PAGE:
• Yes. Yes. Yes. This really resonates with me. Especially with the changes I’m currently making in my life. I used to desperately want to be married and have kids. I couldnt wait to get started, and like you said, I thought it was a set milestone everyone strived to reach.

    Unfortunately, I committed myself to a relationship that I wasn’t 100% sure was right for me out of fear of that dreaded time clock. I wanted it to work so badly because I didnt want to miss my opportunity to start a family before I hit 30.

    I’m now 31, childless, newly single, and as of this coming Saturday will be living alone again for the first time in 8 years. But you know? I’m happy with all of that. I’ve learned a lot about myself over the past few years, and have decided that kids aren’t for me. I’m happy being an aunt. I’ve also realized that marriage is something I don’t think is for me. Perhaps someday I’ll change my mind on that point too, but for the past couple of years…its an idea that Ive been thinking about.

    The older I get, the more I reflect on myself and my own path. It excites me to be free to make my life the one I want it to be…even if it doesn’t mean hitting traditional milestones like having kids and getting married. And who knows, maybe I’ll change my mind about those things too at some point. I cherish my individuality and freedom to make those choices for myself 😊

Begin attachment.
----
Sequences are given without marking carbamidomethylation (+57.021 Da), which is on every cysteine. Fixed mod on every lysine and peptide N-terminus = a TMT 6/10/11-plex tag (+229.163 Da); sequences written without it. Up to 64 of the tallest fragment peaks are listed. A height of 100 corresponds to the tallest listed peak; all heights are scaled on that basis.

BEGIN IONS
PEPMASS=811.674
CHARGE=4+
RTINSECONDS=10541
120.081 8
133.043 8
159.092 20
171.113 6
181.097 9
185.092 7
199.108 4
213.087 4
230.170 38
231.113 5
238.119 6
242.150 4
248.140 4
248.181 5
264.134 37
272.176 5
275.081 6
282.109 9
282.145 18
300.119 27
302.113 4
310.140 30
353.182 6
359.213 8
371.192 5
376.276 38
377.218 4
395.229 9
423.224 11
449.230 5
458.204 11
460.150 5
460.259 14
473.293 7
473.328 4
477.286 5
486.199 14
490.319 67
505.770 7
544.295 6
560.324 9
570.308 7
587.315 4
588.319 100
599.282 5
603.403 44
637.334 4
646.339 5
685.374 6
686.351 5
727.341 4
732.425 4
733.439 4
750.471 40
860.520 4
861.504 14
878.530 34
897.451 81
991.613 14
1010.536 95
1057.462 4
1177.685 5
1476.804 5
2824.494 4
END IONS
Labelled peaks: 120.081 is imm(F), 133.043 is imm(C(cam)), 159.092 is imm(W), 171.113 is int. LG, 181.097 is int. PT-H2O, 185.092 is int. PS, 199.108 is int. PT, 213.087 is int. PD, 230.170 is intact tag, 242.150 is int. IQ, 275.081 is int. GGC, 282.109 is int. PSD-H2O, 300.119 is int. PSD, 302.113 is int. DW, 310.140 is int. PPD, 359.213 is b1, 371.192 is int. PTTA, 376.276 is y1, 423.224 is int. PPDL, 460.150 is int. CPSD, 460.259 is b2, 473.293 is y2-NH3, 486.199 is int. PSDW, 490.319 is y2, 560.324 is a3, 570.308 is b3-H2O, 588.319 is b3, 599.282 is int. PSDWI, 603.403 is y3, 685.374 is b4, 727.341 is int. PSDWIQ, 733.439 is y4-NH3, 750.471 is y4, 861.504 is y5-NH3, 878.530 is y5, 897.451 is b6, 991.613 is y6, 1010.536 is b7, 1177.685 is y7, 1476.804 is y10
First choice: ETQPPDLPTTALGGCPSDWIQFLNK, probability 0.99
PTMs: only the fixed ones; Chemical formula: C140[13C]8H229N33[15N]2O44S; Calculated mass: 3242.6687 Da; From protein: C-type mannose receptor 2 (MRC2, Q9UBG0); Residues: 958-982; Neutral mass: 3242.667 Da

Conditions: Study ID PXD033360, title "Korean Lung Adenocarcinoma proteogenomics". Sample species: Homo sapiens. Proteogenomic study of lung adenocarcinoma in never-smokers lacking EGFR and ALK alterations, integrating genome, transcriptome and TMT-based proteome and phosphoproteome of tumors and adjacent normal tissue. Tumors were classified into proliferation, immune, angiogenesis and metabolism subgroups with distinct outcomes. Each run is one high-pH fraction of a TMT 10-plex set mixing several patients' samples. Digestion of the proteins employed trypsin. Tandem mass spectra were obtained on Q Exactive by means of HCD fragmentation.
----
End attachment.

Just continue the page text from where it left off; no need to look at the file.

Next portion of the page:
• Thank you so much for this post, I needed this! Although I’m a bit younger than you are (nearly 25), I’m also often under the pressure that I put on myself – like, I want to marry and have kids but I needed this little reminder that I have soo much time for all this 🙂 I should remind myself more often that things take time and it is okay the way it is. (also, I’ve been following your blog for about 5 years or so and this is the first time that I’m commenting on a post – this is how happy it made me!)
    greetings from Austria 🙂

  • My guy and I have been together for 12.5 years, live in an apartment with our cats, and are not planning on getting married or having kids.

    Some of my favorite judgments surrounding our relationship are:
    -the relationship isn’t serious and we must not really love each other if we don’t want to marry each other (???!!!!!)
    -you’ll regret your decision not to have kids one day
    -you’ll change your mind eventually and have kids (ummm….I’m almost 40…I THINK I’m good. As is a 25-year-old who doesn’t want kids. Adults of all ages ARE capable of knowing what they want).
    I guess my point is, and excuse my language, FUCK THAT SHIT. You do what you want, when you want to do it, at the time you feel like doing it.

    You guys are cute and your life is cute and that’s all that matters! xoxox